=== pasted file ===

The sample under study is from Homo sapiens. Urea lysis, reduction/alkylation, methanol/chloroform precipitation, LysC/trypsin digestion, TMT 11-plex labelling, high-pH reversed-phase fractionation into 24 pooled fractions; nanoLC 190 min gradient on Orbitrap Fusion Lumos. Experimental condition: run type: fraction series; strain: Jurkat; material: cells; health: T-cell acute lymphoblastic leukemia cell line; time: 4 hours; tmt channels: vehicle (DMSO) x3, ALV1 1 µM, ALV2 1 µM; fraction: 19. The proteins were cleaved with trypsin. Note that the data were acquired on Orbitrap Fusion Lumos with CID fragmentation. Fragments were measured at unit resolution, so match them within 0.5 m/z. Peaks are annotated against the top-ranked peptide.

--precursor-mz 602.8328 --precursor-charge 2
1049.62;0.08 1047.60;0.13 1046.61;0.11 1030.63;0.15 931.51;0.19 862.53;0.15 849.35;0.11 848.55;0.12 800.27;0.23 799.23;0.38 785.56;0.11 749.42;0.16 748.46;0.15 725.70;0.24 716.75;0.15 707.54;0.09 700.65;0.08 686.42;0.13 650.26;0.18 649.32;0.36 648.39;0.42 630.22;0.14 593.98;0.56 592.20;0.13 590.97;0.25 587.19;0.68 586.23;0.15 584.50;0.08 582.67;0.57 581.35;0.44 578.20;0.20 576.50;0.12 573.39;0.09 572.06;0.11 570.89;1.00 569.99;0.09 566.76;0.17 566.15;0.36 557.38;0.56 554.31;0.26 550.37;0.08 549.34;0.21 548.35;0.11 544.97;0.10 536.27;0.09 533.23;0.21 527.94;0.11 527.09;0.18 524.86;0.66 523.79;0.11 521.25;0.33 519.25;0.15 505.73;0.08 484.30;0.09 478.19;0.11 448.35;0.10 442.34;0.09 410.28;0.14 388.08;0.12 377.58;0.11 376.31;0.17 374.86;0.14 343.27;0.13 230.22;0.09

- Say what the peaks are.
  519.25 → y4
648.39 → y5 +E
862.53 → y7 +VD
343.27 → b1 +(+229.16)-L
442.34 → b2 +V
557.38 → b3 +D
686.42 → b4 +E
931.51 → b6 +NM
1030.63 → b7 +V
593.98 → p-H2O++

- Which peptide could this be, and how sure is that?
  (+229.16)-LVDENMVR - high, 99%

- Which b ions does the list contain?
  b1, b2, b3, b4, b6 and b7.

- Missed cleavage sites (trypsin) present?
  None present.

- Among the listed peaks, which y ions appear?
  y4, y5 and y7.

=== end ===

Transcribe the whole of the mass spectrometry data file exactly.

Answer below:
The sample under study is from Homo sapiens. Urea lysis, reduction/alkylation, methanol/chloroform precipitation, LysC/trypsin digestion, TMT 11-plex labelling, high-pH reversed-phase fractionation into 24 pooled fractions; nanoLC 190 min gradient on Orbitrap Fusion Lumos. Experimental condition: run type: fraction series; strain: Jurkat; material: cells; health: T-cell acute lymphoblastic leukemia cell line; time: 4 hours; tmt channels: vehicle (DMSO) x3, ALV1 1 µM, ALV2 1 µM; fraction: 19. The proteins were cleaved with trypsin. Note that the data were acquired on Orbitrap Fusion Lumos with CID fragmentation. Fragments were measured at unit resolution, so match them within 0.5 m/z. Peaks are annotated against the top-ranked peptide.

--precursor-mz 602.8328 --precursor-charge 2
1049.62;0.08 1047.60;0.13 1046.61;0.11 1030.63;0.15 931.51;0.19 862.53;0.15 849.35;0.11 848.55;0.12 800.27;0.23 799.23;0.38 785.56;0.11 749.42;0.16 748.46;0.15 725.70;0.24 716.75;0.15 707.54;0.09 700.65;0.08 686.42;0.13 650.26;0.18 649.32;0.36 648.39;0.42 630.22;0.14 593.98;0.56 592.20;0.13 590.97;0.25 587.19;0.68 586.23;0.15 584.50;0.08 582.67;0.57 581.35;0.44 578.20;0.20 576.50;0.12 573.39;0.09 572.06;0.11 570.89;1.00 569.99;0.09 566.76;0.17 566.15;0.36 557.38;0.56 554.31;0.26 550.37;0.08 549.34;0.21 548.35;0.11 544.97;0.10 536.27;0.09 533.23;0.21 527.94;0.11 527.09;0.18 524.86;0.66 523.79;0.11 521.25;0.33 519.25;0.15 505.73;0.08 484.30;0.09 478.19;0.11 448.35;0.10 442.34;0.09 410.28;0.14 388.08;0.12 377.58;0.11 376.31;0.17 374.86;0.14 343.27;0.13 230.22;0.09

- Say what the peaks are.
  519.25 → y4
648.39 → y5 +E
862.53 → y7 +VD
343.27 → b1 +(+229.16)-L
442.34 → b2 +V
557.38 → b3 +D
686.42 → b4 +E
931.51 → b6 +NM
1030.63 → b7 +V
593.98 → p-H2O++

- Which peptide could this be, and how sure is that?
  (+229.16)-LVDENMVR - high, 99%

- Which b ions does the list contain?
  b1, b2, b3, b4, b6 and b7.

- Missed cleavage sites (trypsin) present?
  None present.

- Among the listed peaks, which y ions appear?
  y4, y5 and y7.